One of my favorite chapters revolves around a doctor who, like Hosseini, is born in Afghanistan and educated in California. In 2003, the doctor visits Kabul with his cousin, a sexy used-car salesman. Soon after he arrives, he sees a young girl who was mutilated by a relative during a land dispute. Uneasy with his cousin and uncomfortable in war-ravaged Kabul (his money makes him the target of beggars), the doctor begins visiting the girl in the hospital. Soon, she’s calling him “Uncle” and he’s promising to bring her to America. The day before he leaves Kabul, he tells her nurse, “The operation she needs? I want to make it happen.”

Then Hosseini twists the screw. On the first day home, he’s disgusted by his profligacy: “For the price of that home theater we could have built a school in Afghanistan.” But the doctor’s humanitarian infatuation wears off. A month later, he’s snug in his wealth again: “Everything he owns he has earned. . . . Why should he feel badly?” By the end of the chapter, not only has Hosseini complicated our ideas about generosity, he’s also poured acid over the doctor’s cozy justifications and revealed the fierce intelligence inside the wounded girl.

It’s those kinds of twists that made me lie to friends and family to spend more time devouring Hosseini’s book. Over and over again, he takes complicated characters and roasts them slowly, forcing us to revise our judgments about them and to recognize the good in the bad and vice versa.

Take, for example, the glamorous Afghan named Nila Wahdati. In Chapter 2, she’s one of the greedy devils who break Abdullah’s happiness. In Chapter 4, we learn she’s also a tragic, avant-garde poet and a devoted mother. In Chapter 6, she appears as an aging, alcoholic narcissist. Is Nila a good person? She’s a real woman, made of anger, hope, vanity, tenderness, ambition and sorrow. You can love her and hate her at the same time.

It’s hard to do justice to a novel this rich in a short review. There are a dozen things I still want to say — about the rhyming pairs of characters, the echoing situations, the varied takes on honesty, loneliness, beauty and poverty, the transformation of emotions into physical ailments. Instead, I’ll just add this: Send Hosseini up the bestseller list again.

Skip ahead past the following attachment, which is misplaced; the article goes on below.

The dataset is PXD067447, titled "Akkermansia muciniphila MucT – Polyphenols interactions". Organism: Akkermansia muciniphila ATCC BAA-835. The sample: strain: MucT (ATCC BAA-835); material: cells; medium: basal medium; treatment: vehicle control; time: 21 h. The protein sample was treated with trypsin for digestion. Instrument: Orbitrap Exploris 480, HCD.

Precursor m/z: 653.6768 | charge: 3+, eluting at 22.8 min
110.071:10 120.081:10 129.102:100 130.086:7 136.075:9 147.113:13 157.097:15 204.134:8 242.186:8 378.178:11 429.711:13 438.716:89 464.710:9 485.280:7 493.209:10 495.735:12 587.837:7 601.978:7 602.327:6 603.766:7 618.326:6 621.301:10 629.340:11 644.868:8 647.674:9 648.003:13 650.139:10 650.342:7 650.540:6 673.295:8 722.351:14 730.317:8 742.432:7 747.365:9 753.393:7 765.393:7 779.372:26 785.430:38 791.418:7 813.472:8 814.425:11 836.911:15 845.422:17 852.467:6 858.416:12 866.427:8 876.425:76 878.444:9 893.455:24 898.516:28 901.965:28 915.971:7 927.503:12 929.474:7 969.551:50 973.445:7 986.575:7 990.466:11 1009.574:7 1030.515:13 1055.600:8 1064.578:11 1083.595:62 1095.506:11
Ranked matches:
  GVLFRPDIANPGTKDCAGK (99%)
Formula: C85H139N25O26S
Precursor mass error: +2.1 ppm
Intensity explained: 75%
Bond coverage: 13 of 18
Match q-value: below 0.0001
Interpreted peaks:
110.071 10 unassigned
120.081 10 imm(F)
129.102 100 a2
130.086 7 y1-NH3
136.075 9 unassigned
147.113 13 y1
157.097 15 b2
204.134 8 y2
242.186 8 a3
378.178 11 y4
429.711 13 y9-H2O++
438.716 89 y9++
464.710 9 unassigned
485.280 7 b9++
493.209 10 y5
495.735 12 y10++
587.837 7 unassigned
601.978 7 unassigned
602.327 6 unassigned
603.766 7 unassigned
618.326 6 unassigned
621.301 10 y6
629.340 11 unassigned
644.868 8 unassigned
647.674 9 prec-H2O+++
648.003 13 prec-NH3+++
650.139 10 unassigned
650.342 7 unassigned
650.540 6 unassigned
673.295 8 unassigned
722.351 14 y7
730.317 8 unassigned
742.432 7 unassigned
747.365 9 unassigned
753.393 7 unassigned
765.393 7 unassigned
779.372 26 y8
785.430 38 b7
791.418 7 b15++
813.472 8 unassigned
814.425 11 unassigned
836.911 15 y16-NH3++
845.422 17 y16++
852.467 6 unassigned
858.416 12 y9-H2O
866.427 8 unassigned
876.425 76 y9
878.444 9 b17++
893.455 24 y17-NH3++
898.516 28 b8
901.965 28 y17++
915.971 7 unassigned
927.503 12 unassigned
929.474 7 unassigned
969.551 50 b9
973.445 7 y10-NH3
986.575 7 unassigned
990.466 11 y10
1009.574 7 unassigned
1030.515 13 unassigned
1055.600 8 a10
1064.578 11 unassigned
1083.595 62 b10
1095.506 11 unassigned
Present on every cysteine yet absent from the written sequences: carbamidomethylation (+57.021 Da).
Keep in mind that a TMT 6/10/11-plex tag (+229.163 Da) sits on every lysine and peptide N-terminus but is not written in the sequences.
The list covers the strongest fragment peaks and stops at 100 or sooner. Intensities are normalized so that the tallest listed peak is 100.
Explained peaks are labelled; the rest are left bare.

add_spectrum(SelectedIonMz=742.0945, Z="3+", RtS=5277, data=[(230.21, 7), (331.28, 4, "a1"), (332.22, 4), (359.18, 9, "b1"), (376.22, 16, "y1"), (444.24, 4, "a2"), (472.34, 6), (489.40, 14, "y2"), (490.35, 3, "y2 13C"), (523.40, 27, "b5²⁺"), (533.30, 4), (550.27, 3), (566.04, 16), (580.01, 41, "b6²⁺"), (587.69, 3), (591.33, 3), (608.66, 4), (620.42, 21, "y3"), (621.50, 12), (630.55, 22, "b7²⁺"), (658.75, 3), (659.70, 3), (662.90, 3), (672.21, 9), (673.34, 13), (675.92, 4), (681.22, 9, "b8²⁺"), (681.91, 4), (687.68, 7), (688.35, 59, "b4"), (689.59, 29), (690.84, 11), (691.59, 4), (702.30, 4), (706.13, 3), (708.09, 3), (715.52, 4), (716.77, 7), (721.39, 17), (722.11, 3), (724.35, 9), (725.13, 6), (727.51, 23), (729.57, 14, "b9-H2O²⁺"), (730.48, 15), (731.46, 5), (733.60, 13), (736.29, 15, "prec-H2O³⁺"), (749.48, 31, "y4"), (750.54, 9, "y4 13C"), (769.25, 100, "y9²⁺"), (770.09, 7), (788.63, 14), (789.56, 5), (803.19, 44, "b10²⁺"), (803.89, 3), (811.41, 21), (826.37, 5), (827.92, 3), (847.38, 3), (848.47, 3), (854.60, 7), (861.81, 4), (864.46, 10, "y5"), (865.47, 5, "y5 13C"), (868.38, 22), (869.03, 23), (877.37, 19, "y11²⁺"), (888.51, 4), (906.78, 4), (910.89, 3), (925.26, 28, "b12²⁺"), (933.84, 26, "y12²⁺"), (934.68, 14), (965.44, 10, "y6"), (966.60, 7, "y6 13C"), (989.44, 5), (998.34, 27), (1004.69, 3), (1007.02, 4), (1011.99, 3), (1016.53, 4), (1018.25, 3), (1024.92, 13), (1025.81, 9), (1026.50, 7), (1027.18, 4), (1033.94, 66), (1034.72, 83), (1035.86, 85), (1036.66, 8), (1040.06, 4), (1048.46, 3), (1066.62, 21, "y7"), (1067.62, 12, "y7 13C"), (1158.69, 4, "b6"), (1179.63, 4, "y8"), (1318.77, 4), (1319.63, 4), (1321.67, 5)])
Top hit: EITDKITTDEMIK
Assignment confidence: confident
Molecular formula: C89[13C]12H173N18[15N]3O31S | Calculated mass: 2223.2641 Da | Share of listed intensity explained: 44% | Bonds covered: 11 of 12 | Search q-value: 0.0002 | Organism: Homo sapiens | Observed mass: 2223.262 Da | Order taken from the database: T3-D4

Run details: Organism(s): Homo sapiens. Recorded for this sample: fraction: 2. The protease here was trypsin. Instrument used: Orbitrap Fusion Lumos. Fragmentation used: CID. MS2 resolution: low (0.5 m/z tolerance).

Killing Time – April 25, 2013

Killing Time

I may have, in passing, mentioned last week that I started watching The Good Wife.  I did NOTHING all weekend but watch The Good Wife.  I watched 30 episodes in three days.  That, even by my standards, is a massive entertainment bender.  The problem is, I had no clue what the show was about.  The title gives you no clue it’s about a law firm.  It’s a legal show.  The title makes it sound like it’s Desperate Housewives.  It’s the most unfortunately named show since Buffy the Vampire Slayer.  I can’t tell you how many people I tried to sell on that show that dismissed it because the name sounded silly.  Well, at least you knew what Buffy was doing.  I should have just watched it anyway since Josh Charles is on it and as part of my coping strategy to get over SportsNight only lasting two seasons (yes I know it’s been thirteen years, I don’t forget things), I said I’d follow Josh Charles and Peter Krause around to future projects.  So apparently I’m going to Parenthood after this….must watch more Good Wife….so addicting…

Books:         The Lost Symbol by Dan Brown (I don’t know why, either)
The Hobbit: An Unexpected Journey Volume 2: Characters

Blu Ray:     Looper

TV/HULU:  The Daily Show with John Stewart
The Colbert Report
Parks & Recreation Season Five
The Good Wife Season Two
Community Season Four
Song of the Week:  “Broken” by Lifehouse

Video Game: Borderlands 2 (Level 18 Gunzerker)
Star Trek: The Game
The Witcher II: Assassin of Kings
* XBOX Live, gamertag: sleeplessdave; feel free to friend me!

Comics:   The Shade by James Robinson
Flash Omnibus Vol. 3 by Geoff Johns